…what it might be like to admit such speculations into the discourse of art history itself…

Excerpt from Between You and Me: Queer Disclosures in the New York Art World, 1948– 1963 by Gavin Butt, Duke University Press, 2005.

“As Jacques Derrida has already argued in his 1995 book Archive Fever, psychoanalysis has necessarily engendered a different way of thinking about what it might mean to undertake archival work, especially insofar as it addresses itself to those unconscious phenomena which, by dint of their nature, do not become manifest as such in the conscious, public world of human utterance and discourse. “Freud’s intention,” Derrida writes, was “to analyze, across the apparent absence of memory and of archive, all kinds of symptoms, signs, figures, metaphors, and metonymies that attest, at least virtually, an archival documentation where the ‘ordinary historian’ identifies none”. Thus, psychoanalysis, in reading the apparent absences within the archival record as significant — as symptomatic of some repression, as pregnant with psychodynamic meaning — has provided us with an interpretative legacy which can no longer remain satisfied with the horizon of meanings recuperable through a conventional attention to the archival record: of books, papers, images, and other avowedly important documents.” –p.17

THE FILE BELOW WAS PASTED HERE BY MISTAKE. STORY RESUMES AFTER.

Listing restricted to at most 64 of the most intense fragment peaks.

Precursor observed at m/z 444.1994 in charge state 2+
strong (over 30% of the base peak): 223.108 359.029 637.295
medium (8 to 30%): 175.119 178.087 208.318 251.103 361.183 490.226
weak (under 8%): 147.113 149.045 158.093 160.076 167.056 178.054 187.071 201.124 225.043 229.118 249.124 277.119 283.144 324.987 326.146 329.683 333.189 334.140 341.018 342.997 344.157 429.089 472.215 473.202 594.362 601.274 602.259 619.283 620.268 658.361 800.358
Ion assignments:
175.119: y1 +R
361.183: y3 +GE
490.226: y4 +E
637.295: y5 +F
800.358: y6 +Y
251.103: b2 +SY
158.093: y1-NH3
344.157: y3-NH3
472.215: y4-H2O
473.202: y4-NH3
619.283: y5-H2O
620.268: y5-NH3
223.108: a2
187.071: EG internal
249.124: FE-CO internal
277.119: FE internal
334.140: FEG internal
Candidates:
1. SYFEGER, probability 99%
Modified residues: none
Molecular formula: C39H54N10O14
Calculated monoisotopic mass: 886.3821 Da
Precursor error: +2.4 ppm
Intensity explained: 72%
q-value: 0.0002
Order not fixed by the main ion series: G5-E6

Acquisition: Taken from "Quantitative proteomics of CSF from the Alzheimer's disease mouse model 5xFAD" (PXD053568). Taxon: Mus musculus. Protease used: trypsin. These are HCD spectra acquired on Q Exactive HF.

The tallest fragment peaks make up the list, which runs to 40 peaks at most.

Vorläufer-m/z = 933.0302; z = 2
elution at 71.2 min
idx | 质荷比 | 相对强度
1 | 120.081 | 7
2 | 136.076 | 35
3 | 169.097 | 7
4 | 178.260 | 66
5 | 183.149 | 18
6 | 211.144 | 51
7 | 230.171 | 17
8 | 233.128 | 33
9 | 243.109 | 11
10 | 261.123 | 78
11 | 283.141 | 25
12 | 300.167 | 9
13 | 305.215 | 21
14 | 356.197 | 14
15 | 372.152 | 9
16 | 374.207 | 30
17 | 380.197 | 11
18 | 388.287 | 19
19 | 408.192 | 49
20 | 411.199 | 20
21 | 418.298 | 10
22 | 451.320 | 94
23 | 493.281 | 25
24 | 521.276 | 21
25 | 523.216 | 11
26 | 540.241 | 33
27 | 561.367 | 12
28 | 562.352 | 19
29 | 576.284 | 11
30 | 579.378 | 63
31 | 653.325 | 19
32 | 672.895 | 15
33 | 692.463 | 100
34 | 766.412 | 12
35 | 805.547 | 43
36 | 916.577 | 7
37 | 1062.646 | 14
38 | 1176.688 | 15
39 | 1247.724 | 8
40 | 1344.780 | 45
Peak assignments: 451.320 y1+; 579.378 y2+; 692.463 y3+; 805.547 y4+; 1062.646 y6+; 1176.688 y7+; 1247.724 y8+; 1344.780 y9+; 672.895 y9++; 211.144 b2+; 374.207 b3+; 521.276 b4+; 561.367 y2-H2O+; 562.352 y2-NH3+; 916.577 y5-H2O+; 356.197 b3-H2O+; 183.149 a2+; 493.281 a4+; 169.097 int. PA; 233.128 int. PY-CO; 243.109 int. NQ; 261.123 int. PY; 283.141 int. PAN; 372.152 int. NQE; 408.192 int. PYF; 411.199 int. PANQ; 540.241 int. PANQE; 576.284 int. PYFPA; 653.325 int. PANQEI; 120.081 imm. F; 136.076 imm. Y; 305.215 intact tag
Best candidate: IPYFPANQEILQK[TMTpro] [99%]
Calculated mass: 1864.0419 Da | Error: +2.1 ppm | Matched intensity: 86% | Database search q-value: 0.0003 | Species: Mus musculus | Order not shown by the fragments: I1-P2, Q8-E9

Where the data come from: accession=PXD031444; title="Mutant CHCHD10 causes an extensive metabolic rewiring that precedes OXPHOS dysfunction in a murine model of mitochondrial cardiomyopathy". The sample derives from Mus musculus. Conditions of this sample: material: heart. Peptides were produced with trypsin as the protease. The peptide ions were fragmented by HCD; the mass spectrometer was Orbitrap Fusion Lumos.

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Claude Cahun (Lucy Schwob) and Marcel Moore (Suzanne Malherbe), Entre nous (Between Us), 1926 (SFMOMA)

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